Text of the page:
From the journals: JBC
Enzyme flexibility for bioenergy. A sulfur trafficking pathway in plants. Blocking germination of a crop parasite. Read about articles on these topics recently published in the Journal of Biological Chemistry.
Enzyme flexibility for bioenergy
bioenergy source, but there are concerns about reducing its lignin content.
Lignin is one of the most abundant polymers, and converting it to fuels is quite a challenging process due to its heterogeneous composition and recalcitrance to extraction. Modifying lignin structure to facilitate this conversion in plant feed stocks has long been a goal for bioenergy production.
The cereal grass sorghum is used as a dedicated bioenergy source because its water and fertilizer requirements are lower than other grasses such as corn. There is, however, a concern about reducing lignin content and its effects on plant fitness. A clearer understanding of the enzymes involved in lignin biosynthesis, including plant nicotinamide adenine dinucleotide phosphate– dependent cytochrome P450 reductase, or CPR, can improve the tailoring of cell wall composition.
CPR is a multidomain enzyme that donates electrons for hydroxylation reactions catalyzed by the Class II cytochrome P450 monooxygenases. CPR is involved in synthesis of lignol monomers, and alterations in its activity could change lignin composition.
To better understand the structure and function of the three CPR subunits from sorghum, Bixia Zhang and collaborators from Washington State University in Pullman describe in a recent Journal of Biological Chemistry article how they expressed three recombinant subunits, or SbCPR2s, and performed X-ray crystallography and kinetic assays to achieve this goal.
The authors determined that all three SbCPR2s supported oxidation reactions by two sorghum cytochrome p450 enzymes. They then compared the structure of one subunit, SbCPR2b, to mammalian counterparts and identified important amino acid residues. The researchers found that the interaction between CPR and a partner P450 enzyme requires a conformational change, from a closed to an open state, which is essential for electron transfer.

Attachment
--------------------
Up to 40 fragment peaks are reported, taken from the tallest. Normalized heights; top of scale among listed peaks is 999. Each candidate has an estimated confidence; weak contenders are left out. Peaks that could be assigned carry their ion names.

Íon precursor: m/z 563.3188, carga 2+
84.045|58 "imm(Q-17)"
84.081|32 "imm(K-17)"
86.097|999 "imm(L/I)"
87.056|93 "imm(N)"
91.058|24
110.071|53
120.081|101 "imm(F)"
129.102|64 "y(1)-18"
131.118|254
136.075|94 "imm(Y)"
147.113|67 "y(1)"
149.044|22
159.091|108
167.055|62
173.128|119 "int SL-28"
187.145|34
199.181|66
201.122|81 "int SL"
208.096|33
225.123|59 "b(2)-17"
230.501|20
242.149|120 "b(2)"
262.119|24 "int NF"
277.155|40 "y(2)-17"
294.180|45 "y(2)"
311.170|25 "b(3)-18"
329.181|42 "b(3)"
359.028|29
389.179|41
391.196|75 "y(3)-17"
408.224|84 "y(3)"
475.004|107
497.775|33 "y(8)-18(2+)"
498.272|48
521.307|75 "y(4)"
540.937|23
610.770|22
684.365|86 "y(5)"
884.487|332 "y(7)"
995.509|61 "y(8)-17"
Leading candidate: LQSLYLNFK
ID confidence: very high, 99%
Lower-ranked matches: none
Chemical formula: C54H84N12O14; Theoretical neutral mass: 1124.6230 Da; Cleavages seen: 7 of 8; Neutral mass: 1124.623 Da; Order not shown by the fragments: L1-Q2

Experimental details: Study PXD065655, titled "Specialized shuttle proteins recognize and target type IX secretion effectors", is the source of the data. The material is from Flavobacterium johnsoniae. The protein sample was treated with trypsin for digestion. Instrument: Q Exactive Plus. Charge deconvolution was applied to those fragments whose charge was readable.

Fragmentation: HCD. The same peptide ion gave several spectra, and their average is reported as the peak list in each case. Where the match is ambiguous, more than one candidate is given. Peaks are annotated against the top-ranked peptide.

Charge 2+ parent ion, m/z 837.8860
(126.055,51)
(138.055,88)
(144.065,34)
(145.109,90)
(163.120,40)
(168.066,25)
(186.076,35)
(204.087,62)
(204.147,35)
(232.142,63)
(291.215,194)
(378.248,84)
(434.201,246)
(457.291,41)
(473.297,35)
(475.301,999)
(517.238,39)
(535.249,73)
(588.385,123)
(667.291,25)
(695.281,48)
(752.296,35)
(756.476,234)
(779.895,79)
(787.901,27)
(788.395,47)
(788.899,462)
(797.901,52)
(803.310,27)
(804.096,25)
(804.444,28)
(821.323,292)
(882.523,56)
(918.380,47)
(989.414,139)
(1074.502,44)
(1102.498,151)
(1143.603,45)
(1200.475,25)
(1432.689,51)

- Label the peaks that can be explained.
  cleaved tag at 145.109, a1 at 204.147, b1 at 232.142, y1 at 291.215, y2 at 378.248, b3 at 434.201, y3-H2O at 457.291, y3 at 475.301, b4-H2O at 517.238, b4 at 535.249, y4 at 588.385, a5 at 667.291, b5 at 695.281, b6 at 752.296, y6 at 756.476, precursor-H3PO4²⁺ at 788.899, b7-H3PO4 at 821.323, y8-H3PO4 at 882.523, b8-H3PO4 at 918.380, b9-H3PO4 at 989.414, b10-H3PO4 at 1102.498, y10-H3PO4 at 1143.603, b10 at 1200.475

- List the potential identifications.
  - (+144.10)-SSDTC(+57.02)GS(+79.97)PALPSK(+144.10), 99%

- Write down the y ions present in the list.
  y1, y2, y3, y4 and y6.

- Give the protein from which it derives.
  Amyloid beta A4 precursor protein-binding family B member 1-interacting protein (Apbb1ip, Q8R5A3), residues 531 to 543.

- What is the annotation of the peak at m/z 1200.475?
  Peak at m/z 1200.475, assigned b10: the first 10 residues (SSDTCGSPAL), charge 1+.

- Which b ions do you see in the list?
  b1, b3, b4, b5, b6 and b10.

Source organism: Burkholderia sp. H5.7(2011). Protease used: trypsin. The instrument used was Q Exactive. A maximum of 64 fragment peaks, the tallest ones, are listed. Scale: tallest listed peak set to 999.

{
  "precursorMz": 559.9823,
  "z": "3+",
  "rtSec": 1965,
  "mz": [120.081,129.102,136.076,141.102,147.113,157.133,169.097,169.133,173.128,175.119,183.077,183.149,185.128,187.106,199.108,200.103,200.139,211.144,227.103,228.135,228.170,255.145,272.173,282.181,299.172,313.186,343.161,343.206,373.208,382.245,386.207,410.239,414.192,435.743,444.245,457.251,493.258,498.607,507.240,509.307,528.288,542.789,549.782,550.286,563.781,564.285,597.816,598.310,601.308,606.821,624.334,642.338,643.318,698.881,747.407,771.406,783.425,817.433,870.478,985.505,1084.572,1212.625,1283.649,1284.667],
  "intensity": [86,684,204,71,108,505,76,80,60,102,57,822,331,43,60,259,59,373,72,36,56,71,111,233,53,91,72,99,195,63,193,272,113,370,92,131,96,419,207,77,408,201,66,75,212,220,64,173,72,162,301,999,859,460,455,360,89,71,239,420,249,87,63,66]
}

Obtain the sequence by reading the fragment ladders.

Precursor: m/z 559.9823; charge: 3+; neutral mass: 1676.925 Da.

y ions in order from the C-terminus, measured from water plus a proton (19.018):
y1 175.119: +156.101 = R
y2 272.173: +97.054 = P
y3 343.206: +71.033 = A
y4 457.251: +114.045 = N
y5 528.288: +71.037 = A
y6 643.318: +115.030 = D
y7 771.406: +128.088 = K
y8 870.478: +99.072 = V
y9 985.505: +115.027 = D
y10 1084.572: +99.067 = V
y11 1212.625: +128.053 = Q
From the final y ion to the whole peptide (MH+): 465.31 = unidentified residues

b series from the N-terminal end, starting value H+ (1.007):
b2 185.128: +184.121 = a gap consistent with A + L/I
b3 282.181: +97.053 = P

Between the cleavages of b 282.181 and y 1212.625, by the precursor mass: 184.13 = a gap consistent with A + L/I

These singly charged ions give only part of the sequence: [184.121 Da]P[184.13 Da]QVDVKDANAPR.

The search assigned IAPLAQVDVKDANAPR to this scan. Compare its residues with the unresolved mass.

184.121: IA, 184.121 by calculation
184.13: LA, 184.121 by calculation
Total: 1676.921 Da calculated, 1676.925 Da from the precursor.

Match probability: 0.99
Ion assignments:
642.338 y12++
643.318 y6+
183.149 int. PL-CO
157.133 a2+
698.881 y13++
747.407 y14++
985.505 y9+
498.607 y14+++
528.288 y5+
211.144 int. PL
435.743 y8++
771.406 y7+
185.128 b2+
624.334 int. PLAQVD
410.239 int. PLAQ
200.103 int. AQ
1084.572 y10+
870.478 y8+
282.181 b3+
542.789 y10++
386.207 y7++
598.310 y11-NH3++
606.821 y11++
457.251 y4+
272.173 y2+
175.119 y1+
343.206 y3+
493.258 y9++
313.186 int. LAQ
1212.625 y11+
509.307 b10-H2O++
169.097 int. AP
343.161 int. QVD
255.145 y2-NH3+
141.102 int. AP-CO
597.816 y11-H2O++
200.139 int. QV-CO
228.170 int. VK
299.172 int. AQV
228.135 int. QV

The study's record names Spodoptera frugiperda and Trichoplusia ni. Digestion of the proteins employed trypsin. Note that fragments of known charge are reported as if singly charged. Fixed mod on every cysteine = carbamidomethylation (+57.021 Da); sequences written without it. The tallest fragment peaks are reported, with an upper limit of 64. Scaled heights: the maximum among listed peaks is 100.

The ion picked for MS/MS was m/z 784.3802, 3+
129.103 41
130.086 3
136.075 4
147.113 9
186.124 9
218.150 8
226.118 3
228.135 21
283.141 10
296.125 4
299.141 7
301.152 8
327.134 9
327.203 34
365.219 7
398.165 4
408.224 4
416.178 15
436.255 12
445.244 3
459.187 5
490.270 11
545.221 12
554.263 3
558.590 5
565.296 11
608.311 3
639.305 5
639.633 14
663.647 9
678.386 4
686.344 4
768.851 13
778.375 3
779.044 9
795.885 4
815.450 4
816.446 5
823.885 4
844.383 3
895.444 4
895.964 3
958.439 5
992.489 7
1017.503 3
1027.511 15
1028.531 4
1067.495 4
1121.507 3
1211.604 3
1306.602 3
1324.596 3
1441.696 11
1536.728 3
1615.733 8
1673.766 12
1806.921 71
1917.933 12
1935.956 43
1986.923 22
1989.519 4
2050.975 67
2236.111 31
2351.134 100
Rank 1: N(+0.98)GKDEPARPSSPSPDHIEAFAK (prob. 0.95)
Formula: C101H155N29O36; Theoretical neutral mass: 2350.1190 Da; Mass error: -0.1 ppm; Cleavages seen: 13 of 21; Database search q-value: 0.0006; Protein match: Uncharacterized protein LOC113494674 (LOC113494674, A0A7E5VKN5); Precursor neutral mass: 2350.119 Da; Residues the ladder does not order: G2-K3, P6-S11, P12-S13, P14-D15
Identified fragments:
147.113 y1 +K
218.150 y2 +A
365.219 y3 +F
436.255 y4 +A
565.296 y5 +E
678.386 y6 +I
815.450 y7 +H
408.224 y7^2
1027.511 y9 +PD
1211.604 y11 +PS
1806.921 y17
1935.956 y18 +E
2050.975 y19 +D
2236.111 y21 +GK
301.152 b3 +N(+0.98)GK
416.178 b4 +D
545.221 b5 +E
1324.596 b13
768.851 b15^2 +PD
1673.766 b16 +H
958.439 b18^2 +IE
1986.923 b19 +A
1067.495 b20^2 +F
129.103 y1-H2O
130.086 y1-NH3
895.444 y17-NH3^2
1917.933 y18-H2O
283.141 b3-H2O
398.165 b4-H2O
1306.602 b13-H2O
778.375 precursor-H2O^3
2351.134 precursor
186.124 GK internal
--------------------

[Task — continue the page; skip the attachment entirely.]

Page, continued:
The authors concluded that SbCPR2’s hinge region within the connecting domain is a potential target to alter biomass composition for bioenergy and forage sorghums through protein engineering.
A sulfur trafficking pathway in plants
Sulfur is an essential nutrient for plant development, present in the amino acids cysteine and methionine and in many molecules including lipids, vitamins and cofactors. Both the cysteine desulfurase, or CD, and rhodanese, or Rhd, domain-containing protein families participate in the trafficking of sulfur for various metabolic pathways in bacteria and humans; however, researchers still do not fully understand their connection in plants.
In a recent Journal of Biological Chemistry article, Benjamin Selles, Anna Moseler, Damien Caubrière and collaborators in France and Germany report the biochemical relationships between an Rhd domain–containing protein, the sulfurtransferase 18, or STR18, and a CD isoform referred to as ABA3, from Arabidopsis thaliana.
Using in vitro assays and mass spectrometry, the authors determined that STR18 stimulates the CD activity of ABA3 by reducing the intermediate persulfide on its catalytic cysteine, thereby accelerating the overall transfer reaction. The researchers showed that both proteins interact in plants and form an efficient sulfur relay system whereby STR18 catalyzes transpersulfidation reactions from ABA3 to the model acceptor protein roGFP2. The authors conclude that ABA3-STR18 belongs to a novel yet uncharacterized pathway of sulfur trafficking in plant cells.
Blocking germination of a crop parasite
Parasitic weeds cause considerable economic loss and threaten food security in Africa. In particular, the plant parasite striga, or witchweed, infests a broad range of crops. Striga germinates only in the presence of a host plant; it senses the small molecule strigolactone, or SL, secreted by the host roots. While researchers know of several SL receptors, their functions are hard to determine because these parasites are difficult to grow under laboratory conditions. Furthermore, many striga species are not amenable to genetic analysis.
In a recent Journal of Biological Chemistry article, Amir Arellano–Saab and collaborators at the universities of Toronto and Sydney combined phenotypic screening, structural information and drug discovery methods to identify a potential inhibitor, dormirazine.
The authors found that dormirazine blocks the hormone’s access to its receptor, and it reduces protein–protein interaction flexibility that affects downstream signaling. They determined that timing of the application of this inhibitor during host seed germination is critical to potentially preventing infection. In addition to revealing the novel function of a strigalactone receptor in seed conditioning, the authors state, this information could help growers prevent future striga infestations and determine timing of antagonist application to prevent parasitic plant invasions.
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